RE: Has any body seen officially why DIN 127 etc lockwasher stds were withdrawn ?

Tmoose,

At my new job here, I have pointed out that helical spring lock washers are not regarded as locking devices. I have been informed that our screws are installed with calibrated power tools to known torques. Under vibration testing, done in-house, the fasteners with helical spring lock washers stay tight. The fasteners without lock washers tend to some loose.

They also use the small hex socket flat head and button head cap screws, that I detest. They have no problems stripping sockets. Production hates Phillips sockets. Again, everything is installed with controlled torque.

--
JHG

RE: Has any body seen officially why DIN 127 etc lockwasher stds were withdrawn ?

I wouldn't believe anyone who says they can prove that helical washers work until I've seen the data.

RE: Has any body seen officially why DIN 127 etc lockwasher stds were withdrawn ?

Quote (Tmoose)

Regarding the Junkers tests, I think sliding a component back and forth a mm or so, with ball bearings in between the "clamped" bolted surfaces is not a particularly realistic test.

With regard to modeling the behavior of a joint subject to vibration, I'd say it about as close as you're going to get.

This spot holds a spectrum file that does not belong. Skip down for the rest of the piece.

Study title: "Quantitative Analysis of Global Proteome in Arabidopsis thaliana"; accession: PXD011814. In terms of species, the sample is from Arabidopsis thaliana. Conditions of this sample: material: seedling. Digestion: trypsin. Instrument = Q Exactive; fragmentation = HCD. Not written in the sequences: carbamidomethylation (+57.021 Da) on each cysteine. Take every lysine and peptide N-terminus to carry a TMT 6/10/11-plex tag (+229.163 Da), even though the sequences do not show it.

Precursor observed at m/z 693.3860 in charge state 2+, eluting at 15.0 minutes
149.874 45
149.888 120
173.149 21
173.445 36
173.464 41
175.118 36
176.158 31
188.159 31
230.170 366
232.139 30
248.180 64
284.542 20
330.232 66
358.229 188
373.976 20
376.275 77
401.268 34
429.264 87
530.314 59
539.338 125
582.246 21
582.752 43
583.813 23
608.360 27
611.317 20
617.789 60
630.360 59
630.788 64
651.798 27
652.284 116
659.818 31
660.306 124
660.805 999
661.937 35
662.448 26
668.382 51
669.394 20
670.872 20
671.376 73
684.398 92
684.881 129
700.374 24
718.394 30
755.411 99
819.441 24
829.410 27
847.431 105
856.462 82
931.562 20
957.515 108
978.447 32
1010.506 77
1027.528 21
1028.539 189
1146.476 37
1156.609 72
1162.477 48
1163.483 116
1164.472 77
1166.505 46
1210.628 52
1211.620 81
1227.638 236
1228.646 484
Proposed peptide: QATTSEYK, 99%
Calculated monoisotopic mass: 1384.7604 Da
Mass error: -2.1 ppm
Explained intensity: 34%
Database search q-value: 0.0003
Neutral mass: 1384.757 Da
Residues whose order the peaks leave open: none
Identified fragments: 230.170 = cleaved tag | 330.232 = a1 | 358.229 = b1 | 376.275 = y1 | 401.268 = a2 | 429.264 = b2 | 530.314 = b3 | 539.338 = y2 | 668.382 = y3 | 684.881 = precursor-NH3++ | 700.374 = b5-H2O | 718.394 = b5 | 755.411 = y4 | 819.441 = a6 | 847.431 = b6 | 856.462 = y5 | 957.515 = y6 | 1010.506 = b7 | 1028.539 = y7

RE: Has any body seen officially why DIN 127 etc lockwasher stds were withdrawn ?

If the screws are holding down sheet metal or other thin sections then I am not surprised. Adding to the stack and increasing the bearing area are helpful. The same effect should be had with plain washers of the same thickness.

RE: Has any body seen officially why DIN 127 etc lockwasher stds were withdrawn ?

3DDave,

Are you responding to me? Most of the stuff here is sheet metal.

--
JHG

RE: Has any body seen officially why DIN 127 etc lockwasher stds were withdrawn ?

If you can keep your MBAs busy counting lockwashers, they won't have so much time to meddle with other stuff.

Mike Halloran
Pembroke Pines, FL, USA

RE: Has any body seen officially why DIN 127 etc lockwasher stds were withdrawn ?

(OP)
If an an assembly was subjected to loads alternating somewhat sinusoidally from tension to transverse, with frequenc ranging from 200 to 300 Hz or so, would that qualify as vibration ? These bolted assemblies routinely survived test sessions just like that lasting about 1.5 hours and thus accumulating 1,000,000 or so cycles without failure.